Salicylic Acid as an Acne Spot Treatment
Acne is so common that 85 percent of Americans get it at some point in their lives, according to the American Academy of Dermatology, or AAD. It usually appears on the face, but may affect the chest and neck areas, upper arms and back. Some cases are severe enough to need medical attention, but most respond to home treatment. Salicylic acid is a popular ingredient in several readily available products.
Acne is caused by a combination of factors, according to the National Institutes of Health. Most skin areas are rich in oil glands and pores. The glands naturally produce a skin oil called sebum. They usually start producing more during puberty because of accelerated hormone production. The skin continually sheds deal cells, which blend with the sebum and bacteria called P. acnes, the AAD explains. The mixture blocks pores, which leads to pimple development.
Acne treatments must attack at least one of the primary causes. The AAD explains that salicylic acid treats mild to moderate pimples in two ways when it is applied to affected spots on the skin. It inhibits abnormal skin cell shedding and unclogs blocked pores. This helps to clear up blackheads and whiteheads that are already present and prevents new ones from forming. Salicylic acid has no effect on skin oil production and it does not kill bacteria.
Salicylic acid is used as a spot treatment on affected skin. The AAD explains it comes in several forms for home use, including creams, lotions and medicated pads. They contain a 0.5 to 2 percent concentration of salicylic acid, according to the Mayo Clinic. They can all be purchased without a prescription, and all are effective pimple fighters. Acne sufferers generally choose the form that is most convenient to apply. Some prefer dabbing on a cream or lotion, while others prefer wiping the salicylic acid on with a pad. All forms can cause skin irritation and stinging, but this tends to lessen with continued use.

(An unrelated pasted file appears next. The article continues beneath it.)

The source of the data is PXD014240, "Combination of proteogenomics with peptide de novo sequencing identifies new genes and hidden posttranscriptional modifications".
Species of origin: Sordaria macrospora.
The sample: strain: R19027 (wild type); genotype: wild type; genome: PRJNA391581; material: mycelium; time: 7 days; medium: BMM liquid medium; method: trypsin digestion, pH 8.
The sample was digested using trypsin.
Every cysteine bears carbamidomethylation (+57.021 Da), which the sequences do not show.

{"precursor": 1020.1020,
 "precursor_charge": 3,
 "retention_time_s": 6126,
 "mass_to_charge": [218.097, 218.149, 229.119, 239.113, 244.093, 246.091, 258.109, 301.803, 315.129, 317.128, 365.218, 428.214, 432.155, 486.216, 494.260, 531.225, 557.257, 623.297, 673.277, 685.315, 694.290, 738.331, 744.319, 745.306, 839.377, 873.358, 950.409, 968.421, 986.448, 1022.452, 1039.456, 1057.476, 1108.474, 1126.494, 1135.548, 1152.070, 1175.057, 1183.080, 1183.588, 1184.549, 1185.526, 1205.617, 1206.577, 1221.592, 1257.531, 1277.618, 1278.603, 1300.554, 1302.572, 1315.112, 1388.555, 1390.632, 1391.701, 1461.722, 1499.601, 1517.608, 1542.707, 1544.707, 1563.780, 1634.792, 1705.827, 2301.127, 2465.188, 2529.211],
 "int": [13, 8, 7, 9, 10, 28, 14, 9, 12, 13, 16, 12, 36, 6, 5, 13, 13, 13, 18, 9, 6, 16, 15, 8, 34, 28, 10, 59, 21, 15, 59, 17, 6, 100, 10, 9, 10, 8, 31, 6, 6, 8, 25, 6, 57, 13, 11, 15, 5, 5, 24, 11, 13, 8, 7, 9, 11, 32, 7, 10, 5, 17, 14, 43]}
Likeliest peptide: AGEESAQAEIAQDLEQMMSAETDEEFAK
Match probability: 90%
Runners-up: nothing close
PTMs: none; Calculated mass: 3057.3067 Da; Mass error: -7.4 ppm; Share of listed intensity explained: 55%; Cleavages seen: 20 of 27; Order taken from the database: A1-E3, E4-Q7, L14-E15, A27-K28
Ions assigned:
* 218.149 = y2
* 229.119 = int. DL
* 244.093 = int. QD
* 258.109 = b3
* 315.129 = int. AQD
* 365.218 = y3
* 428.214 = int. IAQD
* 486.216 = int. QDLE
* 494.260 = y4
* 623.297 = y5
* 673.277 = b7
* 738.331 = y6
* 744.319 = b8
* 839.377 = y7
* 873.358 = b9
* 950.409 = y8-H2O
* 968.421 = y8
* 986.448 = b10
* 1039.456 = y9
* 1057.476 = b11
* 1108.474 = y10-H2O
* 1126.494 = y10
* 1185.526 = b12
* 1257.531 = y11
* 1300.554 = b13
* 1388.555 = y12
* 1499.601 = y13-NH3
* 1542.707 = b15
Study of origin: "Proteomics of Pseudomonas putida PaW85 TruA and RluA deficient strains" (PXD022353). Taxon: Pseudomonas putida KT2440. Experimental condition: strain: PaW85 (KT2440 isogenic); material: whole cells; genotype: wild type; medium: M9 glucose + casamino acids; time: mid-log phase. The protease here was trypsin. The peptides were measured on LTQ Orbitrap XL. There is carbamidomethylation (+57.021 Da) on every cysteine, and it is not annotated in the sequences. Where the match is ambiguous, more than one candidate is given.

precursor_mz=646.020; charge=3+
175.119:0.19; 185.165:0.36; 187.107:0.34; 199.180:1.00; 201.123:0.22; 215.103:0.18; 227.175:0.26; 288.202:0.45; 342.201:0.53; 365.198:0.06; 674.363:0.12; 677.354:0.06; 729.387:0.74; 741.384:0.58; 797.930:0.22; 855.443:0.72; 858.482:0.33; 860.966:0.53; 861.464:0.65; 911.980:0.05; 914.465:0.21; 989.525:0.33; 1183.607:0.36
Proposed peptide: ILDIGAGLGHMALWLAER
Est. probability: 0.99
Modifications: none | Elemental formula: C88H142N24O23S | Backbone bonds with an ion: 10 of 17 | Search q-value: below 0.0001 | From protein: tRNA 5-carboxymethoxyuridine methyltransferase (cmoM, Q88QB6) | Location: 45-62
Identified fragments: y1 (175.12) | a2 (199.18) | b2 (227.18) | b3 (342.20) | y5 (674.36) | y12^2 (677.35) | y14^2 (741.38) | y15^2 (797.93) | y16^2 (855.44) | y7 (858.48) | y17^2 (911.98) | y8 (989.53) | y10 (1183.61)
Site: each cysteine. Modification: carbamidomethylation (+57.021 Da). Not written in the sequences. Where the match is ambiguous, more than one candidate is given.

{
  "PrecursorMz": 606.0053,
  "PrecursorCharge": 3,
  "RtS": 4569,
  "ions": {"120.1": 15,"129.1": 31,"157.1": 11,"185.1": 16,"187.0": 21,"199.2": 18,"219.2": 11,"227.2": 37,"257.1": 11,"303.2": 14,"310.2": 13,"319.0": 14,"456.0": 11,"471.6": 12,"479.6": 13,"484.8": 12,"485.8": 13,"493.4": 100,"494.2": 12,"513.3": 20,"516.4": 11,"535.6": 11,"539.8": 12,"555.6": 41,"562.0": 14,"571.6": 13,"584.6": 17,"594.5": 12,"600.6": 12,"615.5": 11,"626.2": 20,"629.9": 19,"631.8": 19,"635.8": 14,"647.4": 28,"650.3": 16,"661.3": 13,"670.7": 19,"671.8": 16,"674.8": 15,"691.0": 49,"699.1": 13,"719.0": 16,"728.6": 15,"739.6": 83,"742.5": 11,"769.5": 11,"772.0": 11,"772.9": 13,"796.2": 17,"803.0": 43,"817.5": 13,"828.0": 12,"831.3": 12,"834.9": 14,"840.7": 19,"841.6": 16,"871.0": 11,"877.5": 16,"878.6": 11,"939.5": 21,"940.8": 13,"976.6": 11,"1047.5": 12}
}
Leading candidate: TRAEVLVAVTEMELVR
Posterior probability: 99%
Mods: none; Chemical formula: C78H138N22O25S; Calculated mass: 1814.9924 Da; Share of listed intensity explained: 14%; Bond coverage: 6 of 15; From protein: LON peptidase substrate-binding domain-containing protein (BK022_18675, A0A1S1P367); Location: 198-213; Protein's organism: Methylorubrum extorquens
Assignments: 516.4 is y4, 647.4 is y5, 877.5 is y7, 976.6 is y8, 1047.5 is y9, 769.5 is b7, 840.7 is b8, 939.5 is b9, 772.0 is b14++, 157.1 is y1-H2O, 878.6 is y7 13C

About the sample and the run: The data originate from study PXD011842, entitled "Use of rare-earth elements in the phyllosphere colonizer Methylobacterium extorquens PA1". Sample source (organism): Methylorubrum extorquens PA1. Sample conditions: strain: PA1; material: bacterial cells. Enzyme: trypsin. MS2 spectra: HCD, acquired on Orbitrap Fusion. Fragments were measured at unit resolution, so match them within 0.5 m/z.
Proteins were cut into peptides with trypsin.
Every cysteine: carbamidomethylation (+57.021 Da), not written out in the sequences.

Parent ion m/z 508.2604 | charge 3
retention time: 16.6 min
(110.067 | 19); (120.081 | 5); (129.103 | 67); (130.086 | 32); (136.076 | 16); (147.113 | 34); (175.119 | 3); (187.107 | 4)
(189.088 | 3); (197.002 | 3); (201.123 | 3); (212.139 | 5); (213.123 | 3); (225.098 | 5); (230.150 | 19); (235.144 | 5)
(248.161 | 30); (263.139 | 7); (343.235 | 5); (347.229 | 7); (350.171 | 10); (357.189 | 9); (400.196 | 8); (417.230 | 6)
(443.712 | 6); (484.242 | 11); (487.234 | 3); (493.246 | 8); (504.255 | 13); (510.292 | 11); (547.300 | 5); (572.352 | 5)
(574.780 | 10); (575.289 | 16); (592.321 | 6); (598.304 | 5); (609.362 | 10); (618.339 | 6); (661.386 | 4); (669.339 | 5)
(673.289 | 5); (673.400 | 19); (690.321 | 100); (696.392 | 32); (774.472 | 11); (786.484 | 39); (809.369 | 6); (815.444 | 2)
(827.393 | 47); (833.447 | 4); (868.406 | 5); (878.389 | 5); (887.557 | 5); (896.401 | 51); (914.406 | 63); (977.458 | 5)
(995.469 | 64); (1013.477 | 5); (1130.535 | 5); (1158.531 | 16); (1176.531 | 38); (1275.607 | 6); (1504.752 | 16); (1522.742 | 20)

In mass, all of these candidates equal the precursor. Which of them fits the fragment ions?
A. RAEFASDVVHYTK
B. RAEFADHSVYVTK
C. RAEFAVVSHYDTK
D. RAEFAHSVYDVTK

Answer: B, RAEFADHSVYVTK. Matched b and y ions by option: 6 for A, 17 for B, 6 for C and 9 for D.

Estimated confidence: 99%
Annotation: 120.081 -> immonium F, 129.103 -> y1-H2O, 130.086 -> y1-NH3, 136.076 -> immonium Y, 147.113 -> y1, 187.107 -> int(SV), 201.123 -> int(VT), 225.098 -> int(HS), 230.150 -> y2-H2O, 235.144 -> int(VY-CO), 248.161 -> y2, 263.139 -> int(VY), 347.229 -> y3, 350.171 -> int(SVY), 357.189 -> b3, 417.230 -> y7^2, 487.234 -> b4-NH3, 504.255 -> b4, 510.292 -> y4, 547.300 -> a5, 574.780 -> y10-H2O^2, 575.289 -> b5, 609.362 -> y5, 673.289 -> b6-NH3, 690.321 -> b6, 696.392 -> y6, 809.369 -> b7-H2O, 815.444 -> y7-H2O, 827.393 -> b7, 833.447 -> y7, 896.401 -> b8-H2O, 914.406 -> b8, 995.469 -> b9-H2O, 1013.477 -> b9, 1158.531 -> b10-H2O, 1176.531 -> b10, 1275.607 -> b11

Salicylic acid can take several weeks to produce noticeable results. The AAD advises that it must be used continually, even if the pimples go away. Otherwise, skin cells will clog the pores again, leading to new outbreaks.
Salicylic acid treats mild to moderate acne acceptably for most people. There are alternatives for those who don't get good results, according to the AAD. Benzoyl peroxide affects skin cell shedding and also reduces bacteria. Alcohol and acetone, which are often combined in pimple treatments, reduce oil and bacteria. These treatments are readily available in stores, so they can be tried by sufferers who do not get relief from salicylic acid-based remedies.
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